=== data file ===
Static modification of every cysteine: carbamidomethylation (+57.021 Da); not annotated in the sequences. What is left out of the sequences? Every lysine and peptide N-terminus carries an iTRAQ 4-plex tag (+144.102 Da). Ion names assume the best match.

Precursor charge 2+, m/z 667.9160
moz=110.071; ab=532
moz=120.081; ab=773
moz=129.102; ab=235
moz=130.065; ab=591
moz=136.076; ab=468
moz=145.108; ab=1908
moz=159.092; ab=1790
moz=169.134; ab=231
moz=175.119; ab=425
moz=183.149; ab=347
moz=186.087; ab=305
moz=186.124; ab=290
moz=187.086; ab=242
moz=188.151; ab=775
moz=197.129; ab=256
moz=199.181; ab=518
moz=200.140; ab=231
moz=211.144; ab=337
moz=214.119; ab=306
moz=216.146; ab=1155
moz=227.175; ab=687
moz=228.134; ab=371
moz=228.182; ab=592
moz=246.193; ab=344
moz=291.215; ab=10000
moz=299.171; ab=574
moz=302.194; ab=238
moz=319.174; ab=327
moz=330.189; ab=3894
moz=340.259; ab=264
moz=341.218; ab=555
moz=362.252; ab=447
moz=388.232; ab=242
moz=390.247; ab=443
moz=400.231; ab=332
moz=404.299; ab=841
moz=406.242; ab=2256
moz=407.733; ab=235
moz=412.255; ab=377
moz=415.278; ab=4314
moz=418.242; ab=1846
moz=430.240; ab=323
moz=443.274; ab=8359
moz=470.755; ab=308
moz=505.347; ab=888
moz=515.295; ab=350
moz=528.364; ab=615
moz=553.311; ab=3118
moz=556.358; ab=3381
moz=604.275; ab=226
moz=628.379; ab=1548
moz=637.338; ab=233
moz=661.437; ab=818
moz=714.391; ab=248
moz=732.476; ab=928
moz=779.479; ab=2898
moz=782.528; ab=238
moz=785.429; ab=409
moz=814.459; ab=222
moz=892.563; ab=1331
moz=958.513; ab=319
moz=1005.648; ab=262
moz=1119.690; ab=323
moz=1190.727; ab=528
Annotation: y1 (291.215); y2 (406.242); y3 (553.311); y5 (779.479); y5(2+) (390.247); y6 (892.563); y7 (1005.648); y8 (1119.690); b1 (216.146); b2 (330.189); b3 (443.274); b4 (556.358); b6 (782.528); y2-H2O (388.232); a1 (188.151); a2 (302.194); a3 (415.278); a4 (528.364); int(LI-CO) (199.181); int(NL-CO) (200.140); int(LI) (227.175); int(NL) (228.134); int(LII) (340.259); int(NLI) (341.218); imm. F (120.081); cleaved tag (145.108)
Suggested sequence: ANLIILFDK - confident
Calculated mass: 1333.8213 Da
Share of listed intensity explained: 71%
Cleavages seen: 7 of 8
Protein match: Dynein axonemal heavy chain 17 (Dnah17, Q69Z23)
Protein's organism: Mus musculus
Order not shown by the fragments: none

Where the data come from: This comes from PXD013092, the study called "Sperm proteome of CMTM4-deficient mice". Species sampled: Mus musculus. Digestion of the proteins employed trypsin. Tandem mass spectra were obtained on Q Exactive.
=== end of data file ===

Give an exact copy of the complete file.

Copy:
Static modification of every cysteine: carbamidomethylation (+57.021 Da); not annotated in the sequences. What is left out of the sequences? Every lysine and peptide N-terminus carries an iTRAQ 4-plex tag (+144.102 Da). Ion names assume the best match.

Precursor charge 2+, m/z 667.9160
moz=110.071; ab=532
moz=120.081; ab=773
moz=129.102; ab=235
moz=130.065; ab=591
moz=136.076; ab=468
moz=145.108; ab=1908
moz=159.092; ab=1790
moz=169.134; ab=231
moz=175.119; ab=425
moz=183.149; ab=347
moz=186.087; ab=305
moz=186.124; ab=290
moz=187.086; ab=242
moz=188.151; ab=775
moz=197.129; ab=256
moz=199.181; ab=518
moz=200.140; ab=231
moz=211.144; ab=337
moz=214.119; ab=306
moz=216.146; ab=1155
moz=227.175; ab=687
moz=228.134; ab=371
moz=228.182; ab=592
moz=246.193; ab=344
moz=291.215; ab=10000
moz=299.171; ab=574
moz=302.194; ab=238
moz=319.174; ab=327
moz=330.189; ab=3894
moz=340.259; ab=264
moz=341.218; ab=555
moz=362.252; ab=447
moz=388.232; ab=242
moz=390.247; ab=443
moz=400.231; ab=332
moz=404.299; ab=841
moz=406.242; ab=2256
moz=407.733; ab=235
moz=412.255; ab=377
moz=415.278; ab=4314
moz=418.242; ab=1846
moz=430.240; ab=323
moz=443.274; ab=8359
moz=470.755; ab=308
moz=505.347; ab=888
moz=515.295; ab=350
moz=528.364; ab=615
moz=553.311; ab=3118
moz=556.358; ab=3381
moz=604.275; ab=226
moz=628.379; ab=1548
moz=637.338; ab=233
moz=661.437; ab=818
moz=714.391; ab=248
moz=732.476; ab=928
moz=779.479; ab=2898
moz=782.528; ab=238
moz=785.429; ab=409
moz=814.459; ab=222
moz=892.563; ab=1331
moz=958.513; ab=319
moz=1005.648; ab=262
moz=1119.690; ab=323
moz=1190.727; ab=528
Annotation: y1 (291.215); y2 (406.242); y3 (553.311); y5 (779.479); y5(2+) (390.247); y6 (892.563); y7 (1005.648); y8 (1119.690); b1 (216.146); b2 (330.189); b3 (443.274); b4 (556.358); b6 (782.528); y2-H2O (388.232); a1 (188.151); a2 (302.194); a3 (415.278); a4 (528.364); int(LI-CO) (199.181); int(NL-CO) (200.140); int(LI) (227.175); int(NL) (228.134); int(LII) (340.259); int(NLI) (341.218); imm. F (120.081); cleaved tag (145.108)
Suggested sequence: ANLIILFDK - confident
Calculated mass: 1333.8213 Da
Share of listed intensity explained: 71%
Cleavages seen: 7 of 8
Protein match: Dynein axonemal heavy chain 17 (Dnah17, Q69Z23)
Protein's organism: Mus musculus
Order not shown by the fragments: none

Where the data come from: This comes from PXD013092, the study called "Sperm proteome of CMTM4-deficient mice". Species sampled: Mus musculus. Digestion of the proteins employed trypsin. Tandem mass spectra were obtained on Q Exactive.